Another embodiment presents an analog to digital converter including a network of quantum tunneling coupled transistors coupled together, a network of distributive resistors, each distributive resistor coupling together two adjacent quantum tunneling coupled transistors, a network of tail resistors, each tail resistor coupled between one of the quantum tunneling coupled transistors and ground, and a network of load resistors, each load resistor coupled between one of the quantum tunneling coupled transistors and one of the distributive resistors. The network of distributive resistors is adapted for receiving an input voltage and providing progressively reducing fractions of the input voltage as a reference voltage to the quantum tunneling coupled transistors. Each quantum tunneling coupled transistor is adapted to receive an analog input at one terminal and to produce a digital output at another terminal.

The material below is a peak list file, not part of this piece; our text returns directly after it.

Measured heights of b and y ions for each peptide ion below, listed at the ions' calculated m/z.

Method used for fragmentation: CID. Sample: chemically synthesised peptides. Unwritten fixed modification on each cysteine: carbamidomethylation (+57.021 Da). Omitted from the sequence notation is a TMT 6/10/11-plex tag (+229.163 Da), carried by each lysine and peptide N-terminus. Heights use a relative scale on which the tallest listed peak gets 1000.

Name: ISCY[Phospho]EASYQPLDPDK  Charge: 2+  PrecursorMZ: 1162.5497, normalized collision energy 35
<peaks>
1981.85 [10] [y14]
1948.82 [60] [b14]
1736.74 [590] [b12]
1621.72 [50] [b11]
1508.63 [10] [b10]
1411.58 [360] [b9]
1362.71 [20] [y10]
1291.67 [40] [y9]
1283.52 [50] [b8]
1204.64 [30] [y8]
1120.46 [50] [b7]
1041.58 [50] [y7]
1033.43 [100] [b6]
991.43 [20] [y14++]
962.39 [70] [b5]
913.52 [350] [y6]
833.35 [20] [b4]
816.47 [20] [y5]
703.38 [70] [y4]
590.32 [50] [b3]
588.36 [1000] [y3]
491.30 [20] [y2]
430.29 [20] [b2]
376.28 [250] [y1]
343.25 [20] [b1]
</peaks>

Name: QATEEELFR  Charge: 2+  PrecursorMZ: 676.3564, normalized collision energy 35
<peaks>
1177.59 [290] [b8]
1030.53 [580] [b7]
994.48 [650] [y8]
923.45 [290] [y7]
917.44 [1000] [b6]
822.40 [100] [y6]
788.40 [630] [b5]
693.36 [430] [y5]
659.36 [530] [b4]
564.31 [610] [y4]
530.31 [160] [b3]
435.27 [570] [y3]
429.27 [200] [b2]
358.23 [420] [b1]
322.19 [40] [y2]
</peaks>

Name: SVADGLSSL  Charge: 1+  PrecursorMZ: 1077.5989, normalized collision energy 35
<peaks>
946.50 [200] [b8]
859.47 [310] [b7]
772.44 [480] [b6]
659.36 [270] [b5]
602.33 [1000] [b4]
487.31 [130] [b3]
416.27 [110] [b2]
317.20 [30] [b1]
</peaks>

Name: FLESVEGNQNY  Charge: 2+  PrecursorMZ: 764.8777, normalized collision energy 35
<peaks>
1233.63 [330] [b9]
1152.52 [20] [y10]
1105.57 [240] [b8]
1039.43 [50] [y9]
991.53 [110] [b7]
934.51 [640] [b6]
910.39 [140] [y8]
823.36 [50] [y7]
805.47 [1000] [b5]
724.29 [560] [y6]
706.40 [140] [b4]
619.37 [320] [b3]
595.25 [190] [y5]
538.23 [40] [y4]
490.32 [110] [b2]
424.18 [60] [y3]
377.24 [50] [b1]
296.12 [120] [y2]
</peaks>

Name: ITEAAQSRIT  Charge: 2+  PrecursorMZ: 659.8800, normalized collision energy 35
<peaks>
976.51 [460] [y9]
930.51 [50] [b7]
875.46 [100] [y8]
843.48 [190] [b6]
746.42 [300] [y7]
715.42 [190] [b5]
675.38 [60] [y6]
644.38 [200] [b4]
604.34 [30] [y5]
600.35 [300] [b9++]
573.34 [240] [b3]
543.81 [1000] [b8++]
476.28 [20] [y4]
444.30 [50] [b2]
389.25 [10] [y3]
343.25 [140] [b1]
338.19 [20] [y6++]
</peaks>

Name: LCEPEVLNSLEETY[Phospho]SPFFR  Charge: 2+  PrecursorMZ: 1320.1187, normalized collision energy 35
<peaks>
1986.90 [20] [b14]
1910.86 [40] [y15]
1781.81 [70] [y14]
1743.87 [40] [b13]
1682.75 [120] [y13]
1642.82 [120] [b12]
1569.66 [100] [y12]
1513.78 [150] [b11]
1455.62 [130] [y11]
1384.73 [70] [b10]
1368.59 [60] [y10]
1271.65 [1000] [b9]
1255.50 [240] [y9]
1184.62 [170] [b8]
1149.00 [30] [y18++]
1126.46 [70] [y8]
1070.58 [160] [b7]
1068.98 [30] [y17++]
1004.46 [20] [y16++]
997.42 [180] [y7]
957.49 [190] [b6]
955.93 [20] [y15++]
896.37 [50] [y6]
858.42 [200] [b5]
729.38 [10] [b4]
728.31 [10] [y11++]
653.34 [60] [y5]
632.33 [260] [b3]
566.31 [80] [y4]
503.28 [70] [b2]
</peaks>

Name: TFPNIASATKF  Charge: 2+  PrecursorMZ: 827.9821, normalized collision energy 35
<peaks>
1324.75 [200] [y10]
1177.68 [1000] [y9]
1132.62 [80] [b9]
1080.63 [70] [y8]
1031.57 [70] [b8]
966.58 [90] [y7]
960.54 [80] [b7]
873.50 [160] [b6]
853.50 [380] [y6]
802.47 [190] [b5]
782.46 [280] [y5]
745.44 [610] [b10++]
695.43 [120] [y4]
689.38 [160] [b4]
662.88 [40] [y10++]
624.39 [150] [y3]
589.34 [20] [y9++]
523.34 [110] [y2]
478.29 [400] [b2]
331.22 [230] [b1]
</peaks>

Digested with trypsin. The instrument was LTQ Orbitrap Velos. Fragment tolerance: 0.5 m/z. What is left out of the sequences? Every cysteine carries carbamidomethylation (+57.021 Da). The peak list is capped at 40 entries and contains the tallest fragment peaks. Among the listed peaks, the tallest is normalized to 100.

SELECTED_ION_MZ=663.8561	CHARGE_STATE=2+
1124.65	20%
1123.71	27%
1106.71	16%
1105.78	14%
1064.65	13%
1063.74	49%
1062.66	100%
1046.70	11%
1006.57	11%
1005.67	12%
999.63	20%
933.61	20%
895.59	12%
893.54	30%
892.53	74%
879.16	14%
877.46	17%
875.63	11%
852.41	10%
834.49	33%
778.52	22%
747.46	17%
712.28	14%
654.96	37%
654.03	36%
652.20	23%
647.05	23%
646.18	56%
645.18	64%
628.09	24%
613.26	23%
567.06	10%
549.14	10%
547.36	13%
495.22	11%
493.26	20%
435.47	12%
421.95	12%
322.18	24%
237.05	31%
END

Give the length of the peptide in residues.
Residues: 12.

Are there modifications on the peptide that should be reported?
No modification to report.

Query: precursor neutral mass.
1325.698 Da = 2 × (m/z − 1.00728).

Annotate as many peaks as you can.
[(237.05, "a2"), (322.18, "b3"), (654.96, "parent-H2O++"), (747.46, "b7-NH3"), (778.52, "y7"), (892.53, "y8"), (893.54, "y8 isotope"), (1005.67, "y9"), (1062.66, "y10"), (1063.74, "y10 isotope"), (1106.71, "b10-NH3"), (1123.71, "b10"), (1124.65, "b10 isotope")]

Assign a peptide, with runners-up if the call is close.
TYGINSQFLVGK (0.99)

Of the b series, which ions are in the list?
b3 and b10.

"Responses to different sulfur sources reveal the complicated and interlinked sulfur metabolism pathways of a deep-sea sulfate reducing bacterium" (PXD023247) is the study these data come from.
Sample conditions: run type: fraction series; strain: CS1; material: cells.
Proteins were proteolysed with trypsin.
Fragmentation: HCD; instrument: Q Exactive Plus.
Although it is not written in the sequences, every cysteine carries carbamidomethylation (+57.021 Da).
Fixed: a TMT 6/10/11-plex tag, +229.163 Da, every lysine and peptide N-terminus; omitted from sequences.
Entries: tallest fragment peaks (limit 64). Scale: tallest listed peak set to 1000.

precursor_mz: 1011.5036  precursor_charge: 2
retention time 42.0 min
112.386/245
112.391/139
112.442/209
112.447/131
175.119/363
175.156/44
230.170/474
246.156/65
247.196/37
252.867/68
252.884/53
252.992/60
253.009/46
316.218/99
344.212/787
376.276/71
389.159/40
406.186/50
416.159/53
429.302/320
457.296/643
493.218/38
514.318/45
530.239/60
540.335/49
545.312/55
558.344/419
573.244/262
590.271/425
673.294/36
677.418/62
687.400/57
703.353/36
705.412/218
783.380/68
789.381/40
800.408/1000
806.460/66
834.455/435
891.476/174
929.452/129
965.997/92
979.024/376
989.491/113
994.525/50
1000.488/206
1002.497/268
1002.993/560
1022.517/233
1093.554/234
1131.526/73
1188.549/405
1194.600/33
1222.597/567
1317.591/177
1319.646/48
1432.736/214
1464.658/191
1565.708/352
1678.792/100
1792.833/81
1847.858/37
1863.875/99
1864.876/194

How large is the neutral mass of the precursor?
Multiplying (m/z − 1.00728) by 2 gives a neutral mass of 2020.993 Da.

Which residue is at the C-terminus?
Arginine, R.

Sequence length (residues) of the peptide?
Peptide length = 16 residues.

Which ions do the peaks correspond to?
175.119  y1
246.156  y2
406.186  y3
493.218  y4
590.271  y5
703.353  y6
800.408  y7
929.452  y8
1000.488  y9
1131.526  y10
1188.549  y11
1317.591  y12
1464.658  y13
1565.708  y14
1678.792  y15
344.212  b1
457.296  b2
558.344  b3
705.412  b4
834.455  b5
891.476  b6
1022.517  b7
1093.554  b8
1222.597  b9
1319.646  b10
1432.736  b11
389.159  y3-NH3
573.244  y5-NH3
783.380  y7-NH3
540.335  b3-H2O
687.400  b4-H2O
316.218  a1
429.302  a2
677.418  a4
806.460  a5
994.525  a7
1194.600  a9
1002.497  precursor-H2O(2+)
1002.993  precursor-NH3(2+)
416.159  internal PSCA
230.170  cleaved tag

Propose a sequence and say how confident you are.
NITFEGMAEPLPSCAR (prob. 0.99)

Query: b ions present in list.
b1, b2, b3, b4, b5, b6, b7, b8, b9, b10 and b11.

An alternative quantum tunneling device, a process for fabrication of this device, and an analog-to-digital converter developed based on this device are disclosed in U.S. Pat. No. 6,929,987 and U.S. patent application Ser. No. 10/869,014 both to Moon, the entire contents of both of which are incorporated by reference into the present application. The '987 patent and the '014 application are also assigned to the assignee of the present invention. The quantum tunneling device of Moon also utilizes resonant tunneling characteristics of electrons and yields a resonant tunneling transistor (RTT). The device of Moon is fabricated by an improved method that enables electrically tunable resonant tunneling between closely coupled channels without a complex backside process.